"It's about balancing out the growth with a drive toward long-term profitability," he said. "It's that blend. We talked about moving to a subscription model from perpetual model. We're well along the journey. We will be disciplined about spending, and over time that will drive operating leverage."
Evaluator Group senior analyst Eric Slack said he can see why Ramaswami would leave VMware to take the Nutanix CEO job, but he may face difficult financial decisions.
"Nutanix would be an interesting project for a CEO," he said. "There are a lot of raw materials to start with. They have an owner [Bain] with money, and Nutanix has lots of technology that works. But what are you going to say 'No' to? I assume they're going to pare the company down, so what stays and what goes?"
Forrester's Chhabra said he expects Ramaswami to focus on Nutanix's core HCI platform and a handful of other products and cut back on investments in other parts of its portfolio that may not sell as well.
"Nutanix has brilliant engineers who developed a very good portfolio," he said.
"Not all the products it developed are in same level as core HCI platform. One of the things I would like to see Rajiv take a stab at is to say, 'OK, these five products are important products in two years. The rest we will not necessarily discontinue, but cut investment in.' Nutanix needs that mindset."
During Nutanix's quarterly earnings call in late November, Pandey said several products outside the core HCI platform are gaining momentum, including Files storage, Flow microsegmentation, and DevOps tools Calm for applications and Era for databases. Slack also pointed to Nutanix Karbon Kubernetes orchestration tool as a key counter to VMware's Project Tanzu Kubernetes initiative.
Ramaswami identified Nutanix Clusters as a key piece of the Nutanix hybrid cloud strategy. Clusters enable the Nutanix HCI stack to run in AWS and Microsoft Azure.
"Nutanix Clusters can help our customers bridge into the public cloud and do so in a way that is more convenient and easier to use than going to a native public cloud," he said. "We can build on our foundation and extend that into the hybrid cloud through things like Nutanix clusters."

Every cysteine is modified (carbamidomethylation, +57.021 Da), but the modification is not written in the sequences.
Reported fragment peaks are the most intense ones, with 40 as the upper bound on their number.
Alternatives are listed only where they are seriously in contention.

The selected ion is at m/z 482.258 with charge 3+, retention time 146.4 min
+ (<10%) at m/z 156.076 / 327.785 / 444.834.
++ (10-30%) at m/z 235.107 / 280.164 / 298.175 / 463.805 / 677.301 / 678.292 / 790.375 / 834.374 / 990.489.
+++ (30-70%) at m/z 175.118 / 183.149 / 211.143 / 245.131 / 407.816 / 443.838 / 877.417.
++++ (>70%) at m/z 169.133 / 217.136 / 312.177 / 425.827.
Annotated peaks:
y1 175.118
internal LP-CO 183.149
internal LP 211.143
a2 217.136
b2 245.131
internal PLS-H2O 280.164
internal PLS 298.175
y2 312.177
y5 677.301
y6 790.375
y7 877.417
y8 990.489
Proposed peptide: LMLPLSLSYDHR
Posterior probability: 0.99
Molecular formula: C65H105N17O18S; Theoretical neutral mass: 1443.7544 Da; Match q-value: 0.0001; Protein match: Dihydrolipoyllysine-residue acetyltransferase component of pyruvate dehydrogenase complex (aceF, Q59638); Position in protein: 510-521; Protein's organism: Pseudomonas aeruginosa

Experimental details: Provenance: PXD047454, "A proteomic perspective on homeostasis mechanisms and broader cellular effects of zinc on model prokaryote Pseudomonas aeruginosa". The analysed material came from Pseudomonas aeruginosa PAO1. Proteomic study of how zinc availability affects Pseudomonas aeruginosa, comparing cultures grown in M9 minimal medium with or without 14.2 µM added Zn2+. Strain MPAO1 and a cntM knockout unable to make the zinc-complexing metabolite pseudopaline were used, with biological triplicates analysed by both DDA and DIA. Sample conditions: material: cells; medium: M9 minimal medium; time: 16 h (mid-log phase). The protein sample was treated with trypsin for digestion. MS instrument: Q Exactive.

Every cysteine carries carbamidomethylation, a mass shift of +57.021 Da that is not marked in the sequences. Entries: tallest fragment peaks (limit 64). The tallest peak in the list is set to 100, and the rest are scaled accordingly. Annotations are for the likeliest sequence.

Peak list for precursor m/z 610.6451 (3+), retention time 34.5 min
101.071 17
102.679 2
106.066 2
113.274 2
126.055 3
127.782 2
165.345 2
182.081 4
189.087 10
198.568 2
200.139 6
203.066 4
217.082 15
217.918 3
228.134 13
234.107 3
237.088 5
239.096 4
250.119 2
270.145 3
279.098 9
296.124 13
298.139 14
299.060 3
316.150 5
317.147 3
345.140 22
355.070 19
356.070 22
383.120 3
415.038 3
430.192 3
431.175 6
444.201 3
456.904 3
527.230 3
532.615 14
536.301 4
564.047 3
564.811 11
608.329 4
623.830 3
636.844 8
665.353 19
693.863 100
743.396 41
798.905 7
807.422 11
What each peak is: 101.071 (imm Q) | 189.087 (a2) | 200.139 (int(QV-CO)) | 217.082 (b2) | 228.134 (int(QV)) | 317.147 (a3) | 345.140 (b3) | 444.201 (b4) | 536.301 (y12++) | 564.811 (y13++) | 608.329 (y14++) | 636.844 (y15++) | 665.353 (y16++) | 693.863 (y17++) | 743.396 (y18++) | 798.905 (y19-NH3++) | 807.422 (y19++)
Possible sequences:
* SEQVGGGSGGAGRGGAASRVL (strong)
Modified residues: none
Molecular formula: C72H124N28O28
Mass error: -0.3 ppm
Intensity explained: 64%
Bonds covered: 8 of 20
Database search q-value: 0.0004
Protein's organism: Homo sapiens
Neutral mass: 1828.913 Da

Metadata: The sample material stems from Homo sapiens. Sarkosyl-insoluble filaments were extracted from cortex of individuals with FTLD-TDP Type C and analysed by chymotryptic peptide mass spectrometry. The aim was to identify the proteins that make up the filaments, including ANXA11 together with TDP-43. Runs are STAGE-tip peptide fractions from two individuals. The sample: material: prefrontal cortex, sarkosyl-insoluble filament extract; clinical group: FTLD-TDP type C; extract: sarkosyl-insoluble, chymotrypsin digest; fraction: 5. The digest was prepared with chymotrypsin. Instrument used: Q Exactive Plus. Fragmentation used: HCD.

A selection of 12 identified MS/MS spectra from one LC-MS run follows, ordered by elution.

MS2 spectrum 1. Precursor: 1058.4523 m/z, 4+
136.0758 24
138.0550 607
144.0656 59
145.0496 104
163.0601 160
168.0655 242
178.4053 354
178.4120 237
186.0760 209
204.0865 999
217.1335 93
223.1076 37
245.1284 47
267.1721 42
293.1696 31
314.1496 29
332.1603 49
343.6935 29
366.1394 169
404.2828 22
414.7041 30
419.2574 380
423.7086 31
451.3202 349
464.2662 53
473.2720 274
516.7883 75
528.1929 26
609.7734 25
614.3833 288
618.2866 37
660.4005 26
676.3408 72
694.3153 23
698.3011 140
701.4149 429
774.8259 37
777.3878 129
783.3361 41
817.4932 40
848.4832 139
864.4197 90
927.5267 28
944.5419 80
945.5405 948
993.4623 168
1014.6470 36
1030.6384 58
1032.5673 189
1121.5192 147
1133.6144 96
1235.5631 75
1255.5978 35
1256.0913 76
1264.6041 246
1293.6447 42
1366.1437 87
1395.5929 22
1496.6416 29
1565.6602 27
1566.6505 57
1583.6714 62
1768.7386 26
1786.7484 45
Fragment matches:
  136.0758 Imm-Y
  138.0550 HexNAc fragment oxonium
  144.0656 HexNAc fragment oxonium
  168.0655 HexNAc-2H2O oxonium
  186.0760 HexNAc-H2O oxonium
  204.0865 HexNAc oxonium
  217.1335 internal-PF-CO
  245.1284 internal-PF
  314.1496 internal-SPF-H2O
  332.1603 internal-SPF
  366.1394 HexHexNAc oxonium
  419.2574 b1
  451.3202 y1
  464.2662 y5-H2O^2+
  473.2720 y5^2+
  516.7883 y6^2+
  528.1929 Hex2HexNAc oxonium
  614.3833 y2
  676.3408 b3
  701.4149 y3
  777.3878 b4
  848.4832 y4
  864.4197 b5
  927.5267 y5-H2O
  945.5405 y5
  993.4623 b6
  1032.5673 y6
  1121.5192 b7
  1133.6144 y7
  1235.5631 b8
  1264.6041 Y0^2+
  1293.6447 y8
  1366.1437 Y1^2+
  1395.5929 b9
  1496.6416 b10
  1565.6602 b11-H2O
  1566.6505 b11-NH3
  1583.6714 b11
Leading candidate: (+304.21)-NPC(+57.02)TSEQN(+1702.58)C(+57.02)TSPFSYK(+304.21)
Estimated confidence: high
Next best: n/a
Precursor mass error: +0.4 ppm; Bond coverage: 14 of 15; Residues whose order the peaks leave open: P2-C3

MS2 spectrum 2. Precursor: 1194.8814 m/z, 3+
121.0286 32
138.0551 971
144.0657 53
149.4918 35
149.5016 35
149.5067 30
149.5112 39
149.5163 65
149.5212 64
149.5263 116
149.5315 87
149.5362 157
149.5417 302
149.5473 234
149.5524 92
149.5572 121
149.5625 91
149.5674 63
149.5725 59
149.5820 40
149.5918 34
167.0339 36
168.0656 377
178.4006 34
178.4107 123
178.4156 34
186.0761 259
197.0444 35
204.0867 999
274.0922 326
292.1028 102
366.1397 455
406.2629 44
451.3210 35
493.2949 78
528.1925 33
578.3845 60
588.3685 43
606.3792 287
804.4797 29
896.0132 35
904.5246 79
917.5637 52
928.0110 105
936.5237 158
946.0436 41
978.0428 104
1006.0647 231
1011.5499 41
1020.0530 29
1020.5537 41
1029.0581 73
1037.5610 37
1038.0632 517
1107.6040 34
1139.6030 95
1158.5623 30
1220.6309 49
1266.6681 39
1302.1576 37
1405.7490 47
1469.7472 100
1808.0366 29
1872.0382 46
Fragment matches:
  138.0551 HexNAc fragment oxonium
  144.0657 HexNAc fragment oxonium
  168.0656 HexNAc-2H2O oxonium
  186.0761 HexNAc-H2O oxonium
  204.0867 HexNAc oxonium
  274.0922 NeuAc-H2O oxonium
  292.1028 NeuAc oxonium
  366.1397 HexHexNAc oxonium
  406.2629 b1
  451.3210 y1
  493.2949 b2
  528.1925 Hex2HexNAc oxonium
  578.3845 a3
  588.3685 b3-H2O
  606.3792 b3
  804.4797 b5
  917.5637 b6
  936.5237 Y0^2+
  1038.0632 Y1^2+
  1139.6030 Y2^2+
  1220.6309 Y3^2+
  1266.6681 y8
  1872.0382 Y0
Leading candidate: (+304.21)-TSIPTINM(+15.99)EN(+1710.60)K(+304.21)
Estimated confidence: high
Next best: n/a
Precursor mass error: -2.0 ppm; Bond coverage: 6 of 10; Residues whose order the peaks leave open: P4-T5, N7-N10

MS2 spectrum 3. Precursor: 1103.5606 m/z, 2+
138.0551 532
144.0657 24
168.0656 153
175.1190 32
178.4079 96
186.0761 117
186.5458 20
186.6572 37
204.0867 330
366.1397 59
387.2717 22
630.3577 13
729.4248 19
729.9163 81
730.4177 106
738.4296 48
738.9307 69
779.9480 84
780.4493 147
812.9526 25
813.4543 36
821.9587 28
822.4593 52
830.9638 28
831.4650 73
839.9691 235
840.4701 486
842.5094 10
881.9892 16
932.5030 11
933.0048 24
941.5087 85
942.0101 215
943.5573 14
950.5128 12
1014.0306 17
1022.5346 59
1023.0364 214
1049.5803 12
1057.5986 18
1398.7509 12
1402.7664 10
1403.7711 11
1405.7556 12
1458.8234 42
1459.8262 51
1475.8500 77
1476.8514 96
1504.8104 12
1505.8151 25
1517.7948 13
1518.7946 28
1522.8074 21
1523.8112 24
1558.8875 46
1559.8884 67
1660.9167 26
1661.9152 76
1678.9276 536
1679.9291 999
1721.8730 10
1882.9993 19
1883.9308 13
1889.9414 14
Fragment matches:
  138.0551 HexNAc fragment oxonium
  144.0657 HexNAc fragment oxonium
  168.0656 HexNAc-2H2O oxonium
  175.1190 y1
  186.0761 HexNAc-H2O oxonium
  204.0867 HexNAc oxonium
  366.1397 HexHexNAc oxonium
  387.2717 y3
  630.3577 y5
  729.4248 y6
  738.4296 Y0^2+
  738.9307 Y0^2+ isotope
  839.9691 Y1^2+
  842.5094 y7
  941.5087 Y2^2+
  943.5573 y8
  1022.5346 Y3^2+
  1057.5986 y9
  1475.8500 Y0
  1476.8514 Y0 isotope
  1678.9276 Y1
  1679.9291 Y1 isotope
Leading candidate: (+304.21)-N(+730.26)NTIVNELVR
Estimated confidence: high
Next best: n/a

HCI 'now a necessity'
Slack said the HCI market is clearly established and will continue to grow because it is easier to manage than the traditional server-SAN model. "HCI used to be convenience, now it's a necessity," he said. "When we ask people, 'Where would you not use [HCI]?', they say 'Nowhere.'"
He said Evaluator Group's HCI survey of IT teams shows VMware vSAN the leading HCI product in adoption and under consideration, with Nutanix second followed by Cisco HyperFlex, Dell EMC VxRail and HPE SimpliVity.
"Nutanix has great mindshare," Slack said. "A lot of people like them."
The Forrester Wave for HCI issued last July lists Nutanix as the leader based on its "innovation, R&D investment, sales momentum, partnerships, and acquisition of new customers from all segments and geographies," according to Chhabra's report.
Pandey stayed on as CEO until Nutanix found a replacement but is expected to also give up his role as chairman next week. In an interview during Nutanix's virtual .Next user conference in September, Pandey said the board wanted someone who embraced a subscription model that public cloud providers use as its new CEO. He also said he would have gone to a subscription model earlier if he could do one thing different during his 11 years running Nutanix.
He said his replacement should be "someone with a good understanding of the business model and subscriptions and is extremely people-oriented."
During the November earnings call, Pandey said the company's "ambitious transition to a cloudlike subscription business model is bearing fruit. Well, there's more to do."